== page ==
The 70’s is such an interesting time in film history. Many new things were happening, but we were also seeing some of the last remnants of the eras of classic film still hanging on. It’s strange sometimes to see some of the unusual projects that some classic film stars ended up taking on. I certainly didn’t expect to see the likes of Henry Fonda driving a truckload of hookers across the country…but that’s what we get in 1977’s The Great Smokey Roadblock.
Fonda plays a truck driver known as Elegant John. Illness has landed him in the hospital, and unable to work his precious rig “Eleanor” has been repossessed. John figures he still has one more run in him, though. So, he busts out of the hospital, takes Eleanor back, and heads out to find a load. Along the way he meets up with a hitchhiker called Beebo (Robert Englund), who comes along for the ride.
News starts to hit about the old man with the stolen truck, which makes it harder for him to find something haul. However, when going through Wyoming he stops to visit an old friend and occasional romantic interest, Penelope (Eileen Brennan). She’s got problems of her own as she and the six prostitutes who work for her (including Susan Sarandon) are being run out of town by the cops. So, they decide to turn John’s truck into a brothel on wheels. Of course, law enforcement is on their tail, but meanwhile, various folk around the country start to see Elegant John as a bit of a folk hero.
The poster art for this film makes it out to be something along the lines of Smokey and the Bandit. It was released the same year as the Burt Reynolds classic, although this film was actually filmed several years earlier and delayed. There are a few similar elements, but The Great Smokey Roadblock is a much more thoughtful film, which both helps and hinders it at times. We have several moments of just simple conversation between Fonda and Brennan or Fonda and Englund which are well acted and quite engaging. Englund especially shows a side of his acting talent that I had never seen before.
I did appreciate the quieter moments this film had to offer, but when it needs to step things up a bit and get a bit of momentum going, it all too often misses the opportunity. The roadblock that is supposedly so “great” is pretty unspectacular. The Duke boys could bust through it in their sleep. We also get very little in the way of hijinks with this whole cathouse on wheels thing. The only moment that gets a bit crazy is when the crew gets caught in a trap by a local country sheriff played by Dub Taylor. His presence alone ups the craziness, a bit, but the film does not maintain that type of energy. The film also falls short in its final act as it tries to show people rallying around John and the girls. The grassroots effort starts with the likes of Austin Pendleton and John Byner.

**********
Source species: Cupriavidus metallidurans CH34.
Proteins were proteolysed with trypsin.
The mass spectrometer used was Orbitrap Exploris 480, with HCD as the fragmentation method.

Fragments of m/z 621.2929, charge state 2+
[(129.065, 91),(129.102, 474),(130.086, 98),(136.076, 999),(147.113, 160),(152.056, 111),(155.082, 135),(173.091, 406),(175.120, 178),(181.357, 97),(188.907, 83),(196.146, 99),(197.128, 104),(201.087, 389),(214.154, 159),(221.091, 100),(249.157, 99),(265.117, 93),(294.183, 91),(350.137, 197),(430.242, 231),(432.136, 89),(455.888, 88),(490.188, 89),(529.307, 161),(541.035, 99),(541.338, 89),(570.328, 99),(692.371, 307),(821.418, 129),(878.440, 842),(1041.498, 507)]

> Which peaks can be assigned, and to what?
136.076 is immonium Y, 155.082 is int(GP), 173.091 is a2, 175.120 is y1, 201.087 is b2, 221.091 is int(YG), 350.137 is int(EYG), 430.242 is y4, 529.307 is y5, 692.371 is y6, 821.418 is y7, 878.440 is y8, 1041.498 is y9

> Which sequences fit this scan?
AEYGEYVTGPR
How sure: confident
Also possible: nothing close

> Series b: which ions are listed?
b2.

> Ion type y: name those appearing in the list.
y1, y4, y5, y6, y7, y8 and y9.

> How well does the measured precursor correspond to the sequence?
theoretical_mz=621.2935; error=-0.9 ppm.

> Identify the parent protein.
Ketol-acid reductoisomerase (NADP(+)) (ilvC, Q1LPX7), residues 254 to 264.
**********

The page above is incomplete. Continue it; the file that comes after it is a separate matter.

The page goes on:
Then in the blink of an eye, there’s a bunch of other people following our heroes around like it’s the montage scene from Rocky II. It all just happens quite abruptly.
Despite some missed potential, the film still has plenty to enjoy. Fonda feels a bit miscast in the beginning, but his performance is strong and it doesn’t take long for him to settle into the role. I also really liked Susan Sarandon in this. She is very sweet in a hooker-with-a-heart-of-gold role. She also has some nice chemistry with Robert Englund, who gradually becomes her love interest as the film progresses. It’s interesting to note that Sarandon is credited as a producer on the film, as well.
On a whole, I enjoyed The Great Smokey Roadblock…which is sometimes known as The Last of the Cowboys (not as good of a title, I’m afraid). I certainly appreciated it’s kinder, gentler approach to the cross-country truckers chased by the cops type of formula. There’s a lot of missed potential, though, which leaves it not totally satisfying.